While Brandon shoots the sunset – a neon smudge against the pink mountains – I say goodbye to my trusty steed Comanche. His warm, piebald snout snuffles hot breath on my hand as he butts my head. Although it’s undoubtedly in the hope of one of the ‘horse cookies’ they keep in a jar by reception, it feels like he’s saying goodbye. As I squint into the rapidly-sinking sun, I feel like I have dust in my eye. After all, cowgirls never cry.
Sanctuary Camelback Mountain, Scottsdale
Embedded in the foothills of Camelback Mountain, this resort and spa is where Jay Z and Beyoncé spent their honeymoon. The challenging hike to the summit is well worth the views, or you could just gaze up at it from the infinity pool while waiters bring you cocktails.
Hacienda Del Sol, Tucson
A girls’ boarding school in the 1920s, this luxury guest ranch has plenty of endearing touches, such as original school benches and photos of the pupils dressed as cowgirls. John Wayne, Clark Gable, Katherine Hepburn and Spencer Tracey have all signed the guestbook. Don’t leave without trying their Negronis, aged in a barrel for 90 days.
Grab a booth at this buzzy candlelit restaurant and enjoy guacamole made-to-order tableside, crispy pork tacos in a Coca-Cola glaze – kept-warm on pink Himalayan salt blocks – and as many avocado Margaritas as you can manage.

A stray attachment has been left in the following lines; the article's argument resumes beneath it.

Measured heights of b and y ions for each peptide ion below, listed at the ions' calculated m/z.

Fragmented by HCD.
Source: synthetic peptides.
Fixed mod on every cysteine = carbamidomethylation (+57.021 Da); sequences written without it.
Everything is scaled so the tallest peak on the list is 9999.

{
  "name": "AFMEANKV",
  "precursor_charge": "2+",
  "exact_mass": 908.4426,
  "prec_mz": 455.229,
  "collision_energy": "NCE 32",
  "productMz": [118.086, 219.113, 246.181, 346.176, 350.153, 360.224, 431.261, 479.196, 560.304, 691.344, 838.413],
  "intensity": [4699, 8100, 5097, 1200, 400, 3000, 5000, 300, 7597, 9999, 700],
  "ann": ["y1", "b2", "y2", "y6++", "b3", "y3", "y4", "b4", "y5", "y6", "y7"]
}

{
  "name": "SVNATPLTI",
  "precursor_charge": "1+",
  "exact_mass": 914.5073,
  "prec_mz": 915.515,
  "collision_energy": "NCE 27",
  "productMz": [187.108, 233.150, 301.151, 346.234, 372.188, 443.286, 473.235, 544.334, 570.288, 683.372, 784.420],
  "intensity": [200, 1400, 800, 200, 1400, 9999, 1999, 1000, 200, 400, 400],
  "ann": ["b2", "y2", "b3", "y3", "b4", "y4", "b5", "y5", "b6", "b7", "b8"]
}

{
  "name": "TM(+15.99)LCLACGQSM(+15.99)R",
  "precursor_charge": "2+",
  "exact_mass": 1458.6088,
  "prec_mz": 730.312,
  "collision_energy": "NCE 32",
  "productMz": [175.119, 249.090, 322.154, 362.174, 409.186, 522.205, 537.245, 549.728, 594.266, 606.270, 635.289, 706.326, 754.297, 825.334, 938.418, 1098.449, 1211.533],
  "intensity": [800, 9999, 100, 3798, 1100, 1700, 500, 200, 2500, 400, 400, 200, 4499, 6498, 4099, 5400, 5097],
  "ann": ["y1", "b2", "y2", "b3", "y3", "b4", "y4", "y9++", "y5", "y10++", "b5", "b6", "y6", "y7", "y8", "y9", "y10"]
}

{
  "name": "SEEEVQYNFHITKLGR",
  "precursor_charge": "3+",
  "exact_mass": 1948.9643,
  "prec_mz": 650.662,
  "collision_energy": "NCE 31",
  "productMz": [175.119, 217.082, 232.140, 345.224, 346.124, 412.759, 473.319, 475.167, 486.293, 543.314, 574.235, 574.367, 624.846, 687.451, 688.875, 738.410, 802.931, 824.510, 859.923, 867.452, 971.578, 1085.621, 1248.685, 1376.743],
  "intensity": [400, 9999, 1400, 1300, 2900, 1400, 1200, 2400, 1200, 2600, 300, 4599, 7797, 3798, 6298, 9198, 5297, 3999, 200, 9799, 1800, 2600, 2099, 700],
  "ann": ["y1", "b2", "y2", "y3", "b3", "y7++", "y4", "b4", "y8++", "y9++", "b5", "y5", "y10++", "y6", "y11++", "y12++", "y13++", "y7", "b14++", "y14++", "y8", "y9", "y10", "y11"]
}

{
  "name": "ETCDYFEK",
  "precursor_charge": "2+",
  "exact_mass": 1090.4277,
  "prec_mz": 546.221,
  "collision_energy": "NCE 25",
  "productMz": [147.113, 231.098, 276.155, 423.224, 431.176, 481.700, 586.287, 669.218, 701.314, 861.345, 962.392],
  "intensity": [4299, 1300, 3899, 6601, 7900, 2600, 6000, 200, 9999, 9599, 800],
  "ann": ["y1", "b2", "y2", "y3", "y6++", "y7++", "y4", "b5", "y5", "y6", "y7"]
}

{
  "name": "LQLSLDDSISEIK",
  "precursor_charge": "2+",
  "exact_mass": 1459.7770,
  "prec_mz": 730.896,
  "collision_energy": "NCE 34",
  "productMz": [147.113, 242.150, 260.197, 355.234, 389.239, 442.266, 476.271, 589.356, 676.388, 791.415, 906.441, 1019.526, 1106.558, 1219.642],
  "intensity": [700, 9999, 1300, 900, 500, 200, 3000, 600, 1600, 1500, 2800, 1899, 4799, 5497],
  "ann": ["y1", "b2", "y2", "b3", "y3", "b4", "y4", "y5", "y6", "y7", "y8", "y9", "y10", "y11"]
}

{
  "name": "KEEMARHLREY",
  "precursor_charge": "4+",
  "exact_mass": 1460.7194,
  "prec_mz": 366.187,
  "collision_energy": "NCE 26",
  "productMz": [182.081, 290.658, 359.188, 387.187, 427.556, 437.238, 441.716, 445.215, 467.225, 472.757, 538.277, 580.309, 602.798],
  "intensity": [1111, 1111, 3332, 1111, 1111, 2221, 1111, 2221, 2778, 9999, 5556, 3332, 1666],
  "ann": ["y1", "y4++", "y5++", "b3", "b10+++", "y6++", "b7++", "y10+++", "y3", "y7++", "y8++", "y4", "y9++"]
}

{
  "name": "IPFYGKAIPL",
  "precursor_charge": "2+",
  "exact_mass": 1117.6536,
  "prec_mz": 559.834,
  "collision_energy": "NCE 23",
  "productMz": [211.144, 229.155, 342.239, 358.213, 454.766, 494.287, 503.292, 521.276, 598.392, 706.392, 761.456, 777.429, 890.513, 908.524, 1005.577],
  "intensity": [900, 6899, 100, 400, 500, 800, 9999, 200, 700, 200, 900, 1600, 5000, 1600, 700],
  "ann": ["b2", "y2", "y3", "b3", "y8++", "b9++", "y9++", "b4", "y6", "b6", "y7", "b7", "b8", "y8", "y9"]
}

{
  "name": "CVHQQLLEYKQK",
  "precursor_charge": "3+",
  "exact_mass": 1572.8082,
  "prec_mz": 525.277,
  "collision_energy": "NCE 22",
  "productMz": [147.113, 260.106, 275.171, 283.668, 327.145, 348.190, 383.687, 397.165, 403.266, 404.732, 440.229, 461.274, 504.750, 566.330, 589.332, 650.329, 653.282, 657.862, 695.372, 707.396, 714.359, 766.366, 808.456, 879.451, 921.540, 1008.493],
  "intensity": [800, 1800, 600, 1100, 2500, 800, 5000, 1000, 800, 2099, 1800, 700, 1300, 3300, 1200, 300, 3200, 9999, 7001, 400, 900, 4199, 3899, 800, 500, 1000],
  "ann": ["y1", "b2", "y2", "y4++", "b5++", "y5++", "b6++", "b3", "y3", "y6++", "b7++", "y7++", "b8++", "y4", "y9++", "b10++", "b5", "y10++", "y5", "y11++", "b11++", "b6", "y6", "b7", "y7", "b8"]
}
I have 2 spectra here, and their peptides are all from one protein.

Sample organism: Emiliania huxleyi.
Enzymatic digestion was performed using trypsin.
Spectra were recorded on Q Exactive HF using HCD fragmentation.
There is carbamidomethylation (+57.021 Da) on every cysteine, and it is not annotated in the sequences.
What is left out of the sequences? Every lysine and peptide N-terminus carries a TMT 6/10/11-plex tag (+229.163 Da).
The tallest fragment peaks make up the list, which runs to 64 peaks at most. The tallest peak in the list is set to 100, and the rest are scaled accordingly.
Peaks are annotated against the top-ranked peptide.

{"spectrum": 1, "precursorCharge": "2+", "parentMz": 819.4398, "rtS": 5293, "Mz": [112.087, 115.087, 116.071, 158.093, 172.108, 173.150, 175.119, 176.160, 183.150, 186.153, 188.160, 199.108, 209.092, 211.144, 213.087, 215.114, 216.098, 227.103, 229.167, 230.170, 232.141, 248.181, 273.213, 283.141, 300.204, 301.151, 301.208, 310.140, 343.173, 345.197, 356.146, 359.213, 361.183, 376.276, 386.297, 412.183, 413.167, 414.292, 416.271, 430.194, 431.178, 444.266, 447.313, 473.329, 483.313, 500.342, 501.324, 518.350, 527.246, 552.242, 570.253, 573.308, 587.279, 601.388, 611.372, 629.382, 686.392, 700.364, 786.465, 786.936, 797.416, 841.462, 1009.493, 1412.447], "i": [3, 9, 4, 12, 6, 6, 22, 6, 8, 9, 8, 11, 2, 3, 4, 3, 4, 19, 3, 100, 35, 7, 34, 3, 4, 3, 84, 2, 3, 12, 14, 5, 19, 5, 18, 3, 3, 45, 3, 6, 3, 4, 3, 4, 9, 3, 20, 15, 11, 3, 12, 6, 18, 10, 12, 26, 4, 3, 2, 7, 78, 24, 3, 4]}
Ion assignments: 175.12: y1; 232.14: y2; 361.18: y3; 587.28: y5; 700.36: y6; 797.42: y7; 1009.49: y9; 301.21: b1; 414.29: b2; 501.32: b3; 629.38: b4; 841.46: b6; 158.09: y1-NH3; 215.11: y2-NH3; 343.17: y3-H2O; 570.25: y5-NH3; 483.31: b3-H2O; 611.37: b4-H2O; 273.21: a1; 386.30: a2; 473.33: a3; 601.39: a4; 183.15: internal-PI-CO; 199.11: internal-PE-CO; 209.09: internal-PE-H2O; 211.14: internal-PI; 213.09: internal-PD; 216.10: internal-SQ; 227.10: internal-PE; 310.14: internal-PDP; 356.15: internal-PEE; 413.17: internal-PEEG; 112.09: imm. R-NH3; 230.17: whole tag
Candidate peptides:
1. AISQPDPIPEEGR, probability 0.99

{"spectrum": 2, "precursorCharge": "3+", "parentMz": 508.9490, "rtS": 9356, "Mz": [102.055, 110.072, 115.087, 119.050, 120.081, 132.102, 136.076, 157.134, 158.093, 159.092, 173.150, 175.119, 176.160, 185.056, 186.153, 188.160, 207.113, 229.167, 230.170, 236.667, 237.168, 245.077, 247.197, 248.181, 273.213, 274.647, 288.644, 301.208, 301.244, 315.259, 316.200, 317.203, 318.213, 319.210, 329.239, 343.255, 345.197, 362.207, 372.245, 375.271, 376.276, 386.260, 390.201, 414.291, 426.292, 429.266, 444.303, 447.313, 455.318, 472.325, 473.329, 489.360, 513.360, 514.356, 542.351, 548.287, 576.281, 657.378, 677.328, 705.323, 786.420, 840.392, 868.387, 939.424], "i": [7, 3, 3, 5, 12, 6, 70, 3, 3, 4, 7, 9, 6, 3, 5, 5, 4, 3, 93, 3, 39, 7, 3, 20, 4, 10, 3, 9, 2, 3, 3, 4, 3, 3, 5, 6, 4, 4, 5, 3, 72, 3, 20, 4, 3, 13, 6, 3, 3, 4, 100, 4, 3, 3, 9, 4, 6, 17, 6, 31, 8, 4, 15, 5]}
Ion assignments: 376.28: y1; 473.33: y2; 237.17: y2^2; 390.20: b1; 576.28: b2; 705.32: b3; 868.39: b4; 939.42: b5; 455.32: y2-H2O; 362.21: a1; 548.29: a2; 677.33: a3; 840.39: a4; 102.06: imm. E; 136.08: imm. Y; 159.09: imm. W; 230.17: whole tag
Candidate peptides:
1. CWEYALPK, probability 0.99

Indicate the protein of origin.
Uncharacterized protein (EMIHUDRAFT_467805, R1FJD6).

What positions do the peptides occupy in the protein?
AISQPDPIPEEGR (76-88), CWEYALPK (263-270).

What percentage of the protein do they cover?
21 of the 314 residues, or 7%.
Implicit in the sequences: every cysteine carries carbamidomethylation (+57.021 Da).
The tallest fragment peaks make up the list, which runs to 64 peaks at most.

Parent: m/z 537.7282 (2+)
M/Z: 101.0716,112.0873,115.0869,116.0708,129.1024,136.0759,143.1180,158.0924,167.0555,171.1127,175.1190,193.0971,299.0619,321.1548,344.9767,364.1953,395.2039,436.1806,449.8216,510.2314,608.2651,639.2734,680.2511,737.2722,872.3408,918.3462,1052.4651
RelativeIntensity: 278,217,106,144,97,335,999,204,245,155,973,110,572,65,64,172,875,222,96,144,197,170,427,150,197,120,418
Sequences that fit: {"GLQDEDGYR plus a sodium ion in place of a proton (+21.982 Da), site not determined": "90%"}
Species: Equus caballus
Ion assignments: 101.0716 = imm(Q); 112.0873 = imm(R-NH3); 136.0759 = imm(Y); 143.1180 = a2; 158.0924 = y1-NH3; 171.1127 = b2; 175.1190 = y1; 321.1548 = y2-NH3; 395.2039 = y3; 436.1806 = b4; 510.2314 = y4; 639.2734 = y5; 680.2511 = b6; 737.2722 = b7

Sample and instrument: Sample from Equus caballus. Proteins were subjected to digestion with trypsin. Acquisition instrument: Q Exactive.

With all ingredients sourced nearby (including Arizona wines), all-female chefs in the kitchen and an inventive, vegetable-focused menu which changes seasonally, this is a local favourite, with a cosy 8-seater bar attached next door.
Talesin West, Scottsdale
Take a tour of the symmetry and shadows of Frank Lloyd Wright’s home and architecture school, which still takes students today. Although the Class of 2018 no longer have to bring a sleeping bag and a tuxedo, many do still sleep in desert shelters with no water or electricity.
A stylishly-curated boutique owned by a mother-daughter team, selling linen pyjamas, pens in the shape of saguaros and terracotta coffee cups.
Object Limited, Bisbee
This newly-opened ‘shoppable hotel’ has vintage travel posters, a great vinyl selection and quirky interior design finds such as wall-mounted stagecoach wheels.
DRINK AND DANCE
Sample the smoky Mesquite flavours of local single malt Del Bac (and a few others) at this whiskey and doughnut bar. It turns out whiskey goes surprisingly well paired with a Creme Brulee doughnut, caramelised in front of us by a bartender with a blowtorch.
Owl’s Club, Tucson
Cocktail bars in former funeral homes is a ‘thing’ in Tucson. Tough Luck Club is more of a basement dive, whereas Owl’s Club – which still has the wooden pews and stained-glass windows from its former life – is the place for a cocktail, such as an Aspirational West, a smooth but lethal blend of whiskey, sherry and absinthe.